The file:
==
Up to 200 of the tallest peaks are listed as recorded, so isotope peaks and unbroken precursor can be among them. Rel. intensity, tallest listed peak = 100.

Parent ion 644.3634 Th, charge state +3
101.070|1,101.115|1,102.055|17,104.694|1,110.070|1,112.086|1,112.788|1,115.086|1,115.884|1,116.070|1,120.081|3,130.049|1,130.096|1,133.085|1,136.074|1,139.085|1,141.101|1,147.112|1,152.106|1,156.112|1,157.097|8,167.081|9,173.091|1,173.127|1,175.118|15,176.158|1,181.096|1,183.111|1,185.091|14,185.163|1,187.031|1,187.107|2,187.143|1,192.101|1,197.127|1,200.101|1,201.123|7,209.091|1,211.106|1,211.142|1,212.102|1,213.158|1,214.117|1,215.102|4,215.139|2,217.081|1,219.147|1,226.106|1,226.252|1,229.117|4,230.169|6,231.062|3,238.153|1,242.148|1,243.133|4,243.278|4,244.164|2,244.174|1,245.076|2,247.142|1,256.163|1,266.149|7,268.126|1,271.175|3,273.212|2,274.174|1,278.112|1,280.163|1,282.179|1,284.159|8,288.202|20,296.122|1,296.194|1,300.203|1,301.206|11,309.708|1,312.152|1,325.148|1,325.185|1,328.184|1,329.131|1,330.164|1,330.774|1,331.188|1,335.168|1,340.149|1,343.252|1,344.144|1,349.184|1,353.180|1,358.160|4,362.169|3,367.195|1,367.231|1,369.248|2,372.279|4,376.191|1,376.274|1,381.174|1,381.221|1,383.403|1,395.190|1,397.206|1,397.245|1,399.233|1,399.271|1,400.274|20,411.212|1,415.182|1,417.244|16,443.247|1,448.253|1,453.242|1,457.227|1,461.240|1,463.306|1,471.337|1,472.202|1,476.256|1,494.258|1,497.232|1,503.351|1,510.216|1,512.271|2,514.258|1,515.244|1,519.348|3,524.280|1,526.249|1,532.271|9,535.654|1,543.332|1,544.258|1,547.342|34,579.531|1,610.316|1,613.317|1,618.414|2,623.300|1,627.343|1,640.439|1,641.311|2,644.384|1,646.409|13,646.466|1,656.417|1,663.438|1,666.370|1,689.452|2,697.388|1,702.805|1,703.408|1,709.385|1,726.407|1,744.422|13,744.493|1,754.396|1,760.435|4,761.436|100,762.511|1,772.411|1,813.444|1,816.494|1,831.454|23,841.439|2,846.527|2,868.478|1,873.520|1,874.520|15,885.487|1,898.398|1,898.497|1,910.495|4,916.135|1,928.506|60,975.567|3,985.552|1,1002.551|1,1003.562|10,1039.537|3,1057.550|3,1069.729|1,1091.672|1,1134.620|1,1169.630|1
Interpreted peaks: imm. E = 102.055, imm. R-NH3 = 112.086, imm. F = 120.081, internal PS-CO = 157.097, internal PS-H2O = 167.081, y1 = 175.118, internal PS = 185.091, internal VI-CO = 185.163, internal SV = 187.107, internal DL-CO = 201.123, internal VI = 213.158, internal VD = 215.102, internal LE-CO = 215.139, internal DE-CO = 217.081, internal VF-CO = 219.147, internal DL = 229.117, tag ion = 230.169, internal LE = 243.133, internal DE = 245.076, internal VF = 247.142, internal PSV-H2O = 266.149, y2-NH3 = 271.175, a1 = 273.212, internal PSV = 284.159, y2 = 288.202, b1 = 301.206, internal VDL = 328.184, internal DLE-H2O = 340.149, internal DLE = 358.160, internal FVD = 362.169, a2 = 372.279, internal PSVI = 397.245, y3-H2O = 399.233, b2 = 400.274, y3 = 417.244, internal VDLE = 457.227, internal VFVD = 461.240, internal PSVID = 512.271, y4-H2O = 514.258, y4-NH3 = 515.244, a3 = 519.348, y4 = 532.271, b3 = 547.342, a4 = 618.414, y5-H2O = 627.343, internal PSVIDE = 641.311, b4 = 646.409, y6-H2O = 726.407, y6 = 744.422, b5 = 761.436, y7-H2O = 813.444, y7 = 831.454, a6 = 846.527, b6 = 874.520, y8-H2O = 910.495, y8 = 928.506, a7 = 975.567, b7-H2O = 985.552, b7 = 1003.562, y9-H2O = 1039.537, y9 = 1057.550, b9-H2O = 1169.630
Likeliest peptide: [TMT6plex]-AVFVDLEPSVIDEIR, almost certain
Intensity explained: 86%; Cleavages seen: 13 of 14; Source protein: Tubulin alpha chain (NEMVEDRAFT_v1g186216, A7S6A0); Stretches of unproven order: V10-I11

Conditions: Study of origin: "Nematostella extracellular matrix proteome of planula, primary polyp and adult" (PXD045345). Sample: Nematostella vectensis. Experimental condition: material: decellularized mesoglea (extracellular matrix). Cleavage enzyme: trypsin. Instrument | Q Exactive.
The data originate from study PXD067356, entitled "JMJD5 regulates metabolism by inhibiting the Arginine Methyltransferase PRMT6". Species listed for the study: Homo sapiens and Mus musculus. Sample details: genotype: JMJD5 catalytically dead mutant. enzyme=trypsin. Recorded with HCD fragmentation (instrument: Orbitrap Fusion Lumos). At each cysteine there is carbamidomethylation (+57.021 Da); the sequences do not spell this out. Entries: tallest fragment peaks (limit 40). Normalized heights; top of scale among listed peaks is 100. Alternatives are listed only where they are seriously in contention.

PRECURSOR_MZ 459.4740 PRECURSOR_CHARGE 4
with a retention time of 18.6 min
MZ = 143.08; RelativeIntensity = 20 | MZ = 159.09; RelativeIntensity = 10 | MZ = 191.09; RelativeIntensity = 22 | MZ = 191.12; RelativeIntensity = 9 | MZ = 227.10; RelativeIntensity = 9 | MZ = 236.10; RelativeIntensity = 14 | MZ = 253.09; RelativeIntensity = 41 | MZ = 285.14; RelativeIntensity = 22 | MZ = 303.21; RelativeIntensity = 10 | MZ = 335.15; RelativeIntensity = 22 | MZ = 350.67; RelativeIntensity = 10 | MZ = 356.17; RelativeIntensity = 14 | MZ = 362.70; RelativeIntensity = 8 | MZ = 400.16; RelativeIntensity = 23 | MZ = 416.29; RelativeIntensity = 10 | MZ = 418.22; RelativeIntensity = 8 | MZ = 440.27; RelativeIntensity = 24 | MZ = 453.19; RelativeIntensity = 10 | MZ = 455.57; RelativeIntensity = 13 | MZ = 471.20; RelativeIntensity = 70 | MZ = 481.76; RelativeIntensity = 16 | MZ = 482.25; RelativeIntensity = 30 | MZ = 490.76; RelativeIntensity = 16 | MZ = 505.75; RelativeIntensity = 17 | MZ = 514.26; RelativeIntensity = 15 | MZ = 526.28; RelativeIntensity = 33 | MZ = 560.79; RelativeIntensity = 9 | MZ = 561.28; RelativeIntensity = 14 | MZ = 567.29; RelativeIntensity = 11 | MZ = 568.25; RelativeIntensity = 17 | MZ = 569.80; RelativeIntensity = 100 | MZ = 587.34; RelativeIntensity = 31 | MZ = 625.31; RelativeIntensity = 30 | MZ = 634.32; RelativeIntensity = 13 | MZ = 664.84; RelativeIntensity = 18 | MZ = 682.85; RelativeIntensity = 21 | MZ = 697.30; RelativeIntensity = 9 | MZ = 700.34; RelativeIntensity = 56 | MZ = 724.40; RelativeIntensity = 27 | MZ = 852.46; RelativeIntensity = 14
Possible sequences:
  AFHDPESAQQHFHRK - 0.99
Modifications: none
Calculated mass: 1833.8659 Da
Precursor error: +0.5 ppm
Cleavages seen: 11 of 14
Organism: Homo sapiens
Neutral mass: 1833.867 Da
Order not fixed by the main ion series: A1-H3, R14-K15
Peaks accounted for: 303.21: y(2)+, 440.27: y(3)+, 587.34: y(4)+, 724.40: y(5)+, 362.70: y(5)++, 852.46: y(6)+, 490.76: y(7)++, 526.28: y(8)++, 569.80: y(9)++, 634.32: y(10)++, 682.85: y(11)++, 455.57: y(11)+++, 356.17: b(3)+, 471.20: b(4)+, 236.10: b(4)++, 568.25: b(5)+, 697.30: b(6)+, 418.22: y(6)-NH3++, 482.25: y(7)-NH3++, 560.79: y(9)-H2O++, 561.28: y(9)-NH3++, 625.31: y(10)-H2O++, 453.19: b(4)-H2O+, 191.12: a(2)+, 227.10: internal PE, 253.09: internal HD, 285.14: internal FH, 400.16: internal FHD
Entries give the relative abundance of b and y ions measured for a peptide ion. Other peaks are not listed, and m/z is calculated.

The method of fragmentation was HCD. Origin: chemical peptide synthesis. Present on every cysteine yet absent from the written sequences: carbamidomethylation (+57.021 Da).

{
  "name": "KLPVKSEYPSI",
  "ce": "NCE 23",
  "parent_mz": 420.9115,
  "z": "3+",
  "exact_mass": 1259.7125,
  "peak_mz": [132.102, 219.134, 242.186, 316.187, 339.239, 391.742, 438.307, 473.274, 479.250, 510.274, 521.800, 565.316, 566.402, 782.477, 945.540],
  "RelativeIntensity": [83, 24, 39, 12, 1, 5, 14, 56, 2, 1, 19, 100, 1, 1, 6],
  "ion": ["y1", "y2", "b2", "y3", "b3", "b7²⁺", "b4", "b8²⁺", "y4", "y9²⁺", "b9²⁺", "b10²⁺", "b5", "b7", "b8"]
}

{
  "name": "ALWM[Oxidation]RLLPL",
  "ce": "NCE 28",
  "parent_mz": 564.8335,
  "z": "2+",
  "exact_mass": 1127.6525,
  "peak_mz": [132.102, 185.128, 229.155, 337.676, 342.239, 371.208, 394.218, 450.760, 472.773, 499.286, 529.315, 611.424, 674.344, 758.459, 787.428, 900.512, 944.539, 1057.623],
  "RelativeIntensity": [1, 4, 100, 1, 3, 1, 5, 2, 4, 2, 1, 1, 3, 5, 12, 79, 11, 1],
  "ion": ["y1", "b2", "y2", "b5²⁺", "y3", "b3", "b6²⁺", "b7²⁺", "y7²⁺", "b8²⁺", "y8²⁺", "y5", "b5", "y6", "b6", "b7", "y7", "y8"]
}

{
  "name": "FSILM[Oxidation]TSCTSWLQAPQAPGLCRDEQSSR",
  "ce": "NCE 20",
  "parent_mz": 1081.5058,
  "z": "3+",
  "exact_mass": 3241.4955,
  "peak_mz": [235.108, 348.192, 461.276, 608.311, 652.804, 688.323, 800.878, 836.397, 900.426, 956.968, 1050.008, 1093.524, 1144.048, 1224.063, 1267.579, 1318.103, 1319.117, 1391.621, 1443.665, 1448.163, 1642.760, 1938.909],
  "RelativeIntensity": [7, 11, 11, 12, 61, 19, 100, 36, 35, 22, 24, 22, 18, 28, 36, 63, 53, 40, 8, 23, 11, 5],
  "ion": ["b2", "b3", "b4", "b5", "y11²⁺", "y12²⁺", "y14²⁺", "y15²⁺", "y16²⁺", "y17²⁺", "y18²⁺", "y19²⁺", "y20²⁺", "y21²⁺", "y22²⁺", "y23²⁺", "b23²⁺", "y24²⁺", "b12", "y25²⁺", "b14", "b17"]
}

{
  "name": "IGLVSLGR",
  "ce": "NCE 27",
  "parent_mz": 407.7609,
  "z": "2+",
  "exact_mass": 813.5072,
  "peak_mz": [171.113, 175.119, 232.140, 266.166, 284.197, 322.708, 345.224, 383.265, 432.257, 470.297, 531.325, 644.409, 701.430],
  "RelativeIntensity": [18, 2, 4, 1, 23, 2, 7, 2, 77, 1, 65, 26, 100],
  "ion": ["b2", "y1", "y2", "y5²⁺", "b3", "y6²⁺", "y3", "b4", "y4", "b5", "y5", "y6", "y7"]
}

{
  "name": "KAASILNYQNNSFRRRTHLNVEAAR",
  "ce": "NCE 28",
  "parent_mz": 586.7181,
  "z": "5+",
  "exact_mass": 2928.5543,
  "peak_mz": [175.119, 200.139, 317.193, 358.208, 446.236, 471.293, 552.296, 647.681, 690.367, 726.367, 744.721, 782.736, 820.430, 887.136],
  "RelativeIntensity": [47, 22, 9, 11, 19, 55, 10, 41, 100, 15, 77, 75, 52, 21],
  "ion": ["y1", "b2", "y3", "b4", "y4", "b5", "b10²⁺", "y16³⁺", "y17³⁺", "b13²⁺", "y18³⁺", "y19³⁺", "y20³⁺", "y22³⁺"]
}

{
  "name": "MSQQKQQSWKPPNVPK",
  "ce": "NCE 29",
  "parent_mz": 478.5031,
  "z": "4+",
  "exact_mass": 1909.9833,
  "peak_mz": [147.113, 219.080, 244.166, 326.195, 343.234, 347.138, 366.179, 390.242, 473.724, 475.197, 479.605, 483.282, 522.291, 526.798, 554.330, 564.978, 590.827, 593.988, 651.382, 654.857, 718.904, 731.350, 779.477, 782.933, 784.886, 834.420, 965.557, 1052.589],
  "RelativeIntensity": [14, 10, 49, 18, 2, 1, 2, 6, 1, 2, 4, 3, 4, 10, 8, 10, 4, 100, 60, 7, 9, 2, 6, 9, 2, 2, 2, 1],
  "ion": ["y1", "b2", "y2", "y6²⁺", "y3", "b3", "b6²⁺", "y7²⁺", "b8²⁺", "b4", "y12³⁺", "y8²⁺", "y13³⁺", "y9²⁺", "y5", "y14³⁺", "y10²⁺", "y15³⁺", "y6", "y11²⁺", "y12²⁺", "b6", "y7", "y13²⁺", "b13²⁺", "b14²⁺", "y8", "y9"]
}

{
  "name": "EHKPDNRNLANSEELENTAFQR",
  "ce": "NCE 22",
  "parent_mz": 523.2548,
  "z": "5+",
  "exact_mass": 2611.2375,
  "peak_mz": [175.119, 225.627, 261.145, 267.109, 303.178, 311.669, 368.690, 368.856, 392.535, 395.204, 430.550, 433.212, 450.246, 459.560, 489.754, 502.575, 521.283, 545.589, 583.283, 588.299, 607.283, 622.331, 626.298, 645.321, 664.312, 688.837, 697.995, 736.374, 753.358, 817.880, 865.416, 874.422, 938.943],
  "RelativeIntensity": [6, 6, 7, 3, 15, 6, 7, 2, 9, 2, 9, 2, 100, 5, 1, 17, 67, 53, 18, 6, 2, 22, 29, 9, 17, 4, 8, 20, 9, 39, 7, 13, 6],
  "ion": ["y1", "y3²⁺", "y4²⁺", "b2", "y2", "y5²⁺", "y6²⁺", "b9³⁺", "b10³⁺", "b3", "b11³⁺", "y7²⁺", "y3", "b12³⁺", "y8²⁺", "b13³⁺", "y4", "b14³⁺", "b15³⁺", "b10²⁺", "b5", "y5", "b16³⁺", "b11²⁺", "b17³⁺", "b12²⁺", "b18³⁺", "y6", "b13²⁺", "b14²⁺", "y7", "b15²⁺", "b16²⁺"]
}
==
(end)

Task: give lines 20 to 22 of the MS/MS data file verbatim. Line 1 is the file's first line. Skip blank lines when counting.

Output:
Order not fixed by the main ion series: A1-H3, R14-K15
Peaks accounted for: 303.21: y(2)+, 440.27: y(3)+, 587.34: y(4)+, 724.40: y(5)+, 362.70: y(5)++, 852.46: y(6)+, 490.76: y(7)++, 526.28: y(8)++, 569.80: y(9)++, 634.32: y(10)++, 682.85: y(11)++, 455.57: y(11)+++, 356.17: b(3)+, 471.20: b(4)+, 236.10: b(4)++, 568.25: b(5)+, 697.30: b(6)+, 418.22: y(6)-NH3++, 482.25: y(7)-NH3++, 560.79: y(9)-H2O++, 561.28: y(9)-NH3++, 625.31: y(10)-H2O++, 453.19: b(4)-H2O+, 191.12: a(2)+, 227.10: internal PE, 253.09: internal HD, 285.14: internal FH, 400.16: internal FHD
Entries give the relative abundance of b and y ions measured for a peptide ion. Other peaks are not listed, and m/z is calculated.